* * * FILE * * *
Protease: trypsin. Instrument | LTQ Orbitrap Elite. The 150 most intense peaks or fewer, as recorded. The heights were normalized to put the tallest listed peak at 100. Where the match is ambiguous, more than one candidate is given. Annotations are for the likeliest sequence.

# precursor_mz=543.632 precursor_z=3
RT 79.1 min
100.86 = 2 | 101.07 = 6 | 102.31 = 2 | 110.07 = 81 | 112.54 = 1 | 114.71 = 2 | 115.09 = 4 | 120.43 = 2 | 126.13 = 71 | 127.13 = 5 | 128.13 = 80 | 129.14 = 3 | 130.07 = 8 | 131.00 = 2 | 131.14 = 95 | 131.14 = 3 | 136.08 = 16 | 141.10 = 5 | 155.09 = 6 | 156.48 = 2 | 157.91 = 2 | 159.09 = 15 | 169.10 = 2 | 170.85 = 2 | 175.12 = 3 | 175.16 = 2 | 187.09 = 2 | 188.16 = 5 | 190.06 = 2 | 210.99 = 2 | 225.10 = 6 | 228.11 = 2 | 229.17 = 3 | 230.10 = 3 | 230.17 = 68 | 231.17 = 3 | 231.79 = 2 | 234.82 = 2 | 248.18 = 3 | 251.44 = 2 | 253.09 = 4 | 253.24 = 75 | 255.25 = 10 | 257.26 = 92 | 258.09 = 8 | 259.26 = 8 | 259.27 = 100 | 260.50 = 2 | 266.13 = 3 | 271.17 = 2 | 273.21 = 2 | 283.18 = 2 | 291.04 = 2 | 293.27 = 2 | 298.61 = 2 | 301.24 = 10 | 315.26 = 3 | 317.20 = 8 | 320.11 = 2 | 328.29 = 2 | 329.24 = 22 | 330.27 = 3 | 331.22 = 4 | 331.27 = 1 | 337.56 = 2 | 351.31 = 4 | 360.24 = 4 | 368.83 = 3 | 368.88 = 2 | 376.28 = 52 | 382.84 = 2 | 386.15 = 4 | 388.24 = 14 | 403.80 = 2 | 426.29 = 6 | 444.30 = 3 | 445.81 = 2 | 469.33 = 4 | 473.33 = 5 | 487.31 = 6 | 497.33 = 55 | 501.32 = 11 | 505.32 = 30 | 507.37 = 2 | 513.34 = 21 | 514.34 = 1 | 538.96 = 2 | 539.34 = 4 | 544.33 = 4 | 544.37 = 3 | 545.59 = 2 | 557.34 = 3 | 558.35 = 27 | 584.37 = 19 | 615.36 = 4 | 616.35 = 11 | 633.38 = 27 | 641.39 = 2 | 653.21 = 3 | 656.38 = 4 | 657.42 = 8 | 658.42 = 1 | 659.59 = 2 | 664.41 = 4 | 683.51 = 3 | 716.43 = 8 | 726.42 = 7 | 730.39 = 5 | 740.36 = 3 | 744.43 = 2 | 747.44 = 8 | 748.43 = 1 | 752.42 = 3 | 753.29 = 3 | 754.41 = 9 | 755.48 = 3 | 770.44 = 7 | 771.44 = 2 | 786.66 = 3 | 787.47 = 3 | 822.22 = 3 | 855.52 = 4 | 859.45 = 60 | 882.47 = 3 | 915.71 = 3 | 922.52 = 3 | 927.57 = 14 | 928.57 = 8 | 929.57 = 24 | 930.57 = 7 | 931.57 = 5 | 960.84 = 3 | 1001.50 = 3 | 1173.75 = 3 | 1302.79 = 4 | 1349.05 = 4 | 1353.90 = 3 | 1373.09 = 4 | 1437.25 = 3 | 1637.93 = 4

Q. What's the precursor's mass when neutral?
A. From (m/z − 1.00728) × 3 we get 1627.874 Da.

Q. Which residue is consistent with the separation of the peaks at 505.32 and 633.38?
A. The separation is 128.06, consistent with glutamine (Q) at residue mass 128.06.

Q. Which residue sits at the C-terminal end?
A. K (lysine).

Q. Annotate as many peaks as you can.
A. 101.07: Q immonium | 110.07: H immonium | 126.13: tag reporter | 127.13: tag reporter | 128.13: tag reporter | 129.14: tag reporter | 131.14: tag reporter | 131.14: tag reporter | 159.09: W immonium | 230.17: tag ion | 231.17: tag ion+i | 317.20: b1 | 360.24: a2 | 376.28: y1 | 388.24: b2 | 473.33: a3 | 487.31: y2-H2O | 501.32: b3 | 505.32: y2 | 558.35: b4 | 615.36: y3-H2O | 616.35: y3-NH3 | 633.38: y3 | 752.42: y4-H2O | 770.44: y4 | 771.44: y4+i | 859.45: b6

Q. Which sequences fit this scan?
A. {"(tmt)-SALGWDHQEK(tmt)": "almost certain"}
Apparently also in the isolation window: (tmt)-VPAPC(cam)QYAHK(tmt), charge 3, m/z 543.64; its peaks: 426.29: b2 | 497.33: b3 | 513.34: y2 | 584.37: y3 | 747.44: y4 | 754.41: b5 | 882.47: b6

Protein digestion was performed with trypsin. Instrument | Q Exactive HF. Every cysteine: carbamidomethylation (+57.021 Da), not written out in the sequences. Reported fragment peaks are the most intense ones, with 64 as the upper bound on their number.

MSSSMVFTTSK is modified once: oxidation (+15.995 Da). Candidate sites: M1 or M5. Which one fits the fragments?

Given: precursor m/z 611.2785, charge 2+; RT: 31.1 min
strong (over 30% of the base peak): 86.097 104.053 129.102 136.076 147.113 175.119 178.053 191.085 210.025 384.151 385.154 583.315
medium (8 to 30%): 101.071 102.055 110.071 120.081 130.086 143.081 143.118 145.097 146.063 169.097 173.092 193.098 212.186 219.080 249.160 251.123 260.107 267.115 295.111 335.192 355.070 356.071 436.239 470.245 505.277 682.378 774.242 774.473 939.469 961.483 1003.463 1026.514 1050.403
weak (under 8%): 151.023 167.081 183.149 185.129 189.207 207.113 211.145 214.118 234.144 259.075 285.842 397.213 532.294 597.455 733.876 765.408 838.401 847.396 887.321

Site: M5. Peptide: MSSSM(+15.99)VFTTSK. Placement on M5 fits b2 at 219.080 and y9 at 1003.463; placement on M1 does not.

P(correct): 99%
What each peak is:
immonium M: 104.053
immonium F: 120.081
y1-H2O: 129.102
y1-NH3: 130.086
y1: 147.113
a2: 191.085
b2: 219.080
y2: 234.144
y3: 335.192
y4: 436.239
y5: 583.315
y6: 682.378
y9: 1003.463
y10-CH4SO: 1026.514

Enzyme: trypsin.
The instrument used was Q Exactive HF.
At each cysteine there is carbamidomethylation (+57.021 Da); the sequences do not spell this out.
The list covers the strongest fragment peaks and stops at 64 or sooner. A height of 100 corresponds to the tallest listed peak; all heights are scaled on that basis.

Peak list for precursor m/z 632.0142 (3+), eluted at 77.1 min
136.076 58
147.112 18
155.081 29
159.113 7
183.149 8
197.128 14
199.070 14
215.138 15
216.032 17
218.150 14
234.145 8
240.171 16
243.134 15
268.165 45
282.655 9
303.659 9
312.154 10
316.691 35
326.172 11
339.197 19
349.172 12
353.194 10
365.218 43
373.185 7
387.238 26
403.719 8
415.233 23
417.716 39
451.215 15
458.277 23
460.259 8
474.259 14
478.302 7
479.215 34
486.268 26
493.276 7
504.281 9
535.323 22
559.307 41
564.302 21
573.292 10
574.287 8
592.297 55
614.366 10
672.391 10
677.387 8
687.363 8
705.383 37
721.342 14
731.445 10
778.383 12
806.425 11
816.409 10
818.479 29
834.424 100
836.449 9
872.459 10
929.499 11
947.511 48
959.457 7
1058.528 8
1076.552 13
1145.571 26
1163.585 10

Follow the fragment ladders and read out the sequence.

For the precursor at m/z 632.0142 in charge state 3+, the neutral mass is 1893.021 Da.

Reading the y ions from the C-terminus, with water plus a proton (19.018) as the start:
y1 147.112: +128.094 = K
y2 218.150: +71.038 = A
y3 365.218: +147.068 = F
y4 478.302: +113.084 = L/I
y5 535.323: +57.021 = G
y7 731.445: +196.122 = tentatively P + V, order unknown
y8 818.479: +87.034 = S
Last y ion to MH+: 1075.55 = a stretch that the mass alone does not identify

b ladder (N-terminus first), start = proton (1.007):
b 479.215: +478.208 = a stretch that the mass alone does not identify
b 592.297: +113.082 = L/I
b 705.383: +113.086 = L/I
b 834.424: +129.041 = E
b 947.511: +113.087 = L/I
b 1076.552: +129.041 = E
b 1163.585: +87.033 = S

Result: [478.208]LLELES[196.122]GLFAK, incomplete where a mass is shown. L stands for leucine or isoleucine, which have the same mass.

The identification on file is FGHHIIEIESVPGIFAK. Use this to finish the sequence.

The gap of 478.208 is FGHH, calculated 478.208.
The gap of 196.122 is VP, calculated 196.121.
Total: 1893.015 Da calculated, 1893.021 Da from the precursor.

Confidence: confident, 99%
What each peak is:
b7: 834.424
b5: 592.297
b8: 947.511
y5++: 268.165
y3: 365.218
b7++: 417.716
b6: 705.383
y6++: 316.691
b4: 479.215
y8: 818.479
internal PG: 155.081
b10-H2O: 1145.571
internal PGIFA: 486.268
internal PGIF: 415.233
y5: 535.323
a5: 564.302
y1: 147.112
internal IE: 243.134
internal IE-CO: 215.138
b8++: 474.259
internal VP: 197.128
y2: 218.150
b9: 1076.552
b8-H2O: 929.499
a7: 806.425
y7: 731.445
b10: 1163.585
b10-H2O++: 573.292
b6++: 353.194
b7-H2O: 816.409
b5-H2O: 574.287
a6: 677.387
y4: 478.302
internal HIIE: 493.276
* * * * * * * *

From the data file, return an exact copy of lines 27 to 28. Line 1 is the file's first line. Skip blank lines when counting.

y1-H2O: 129.102
y1-NH3: 130.086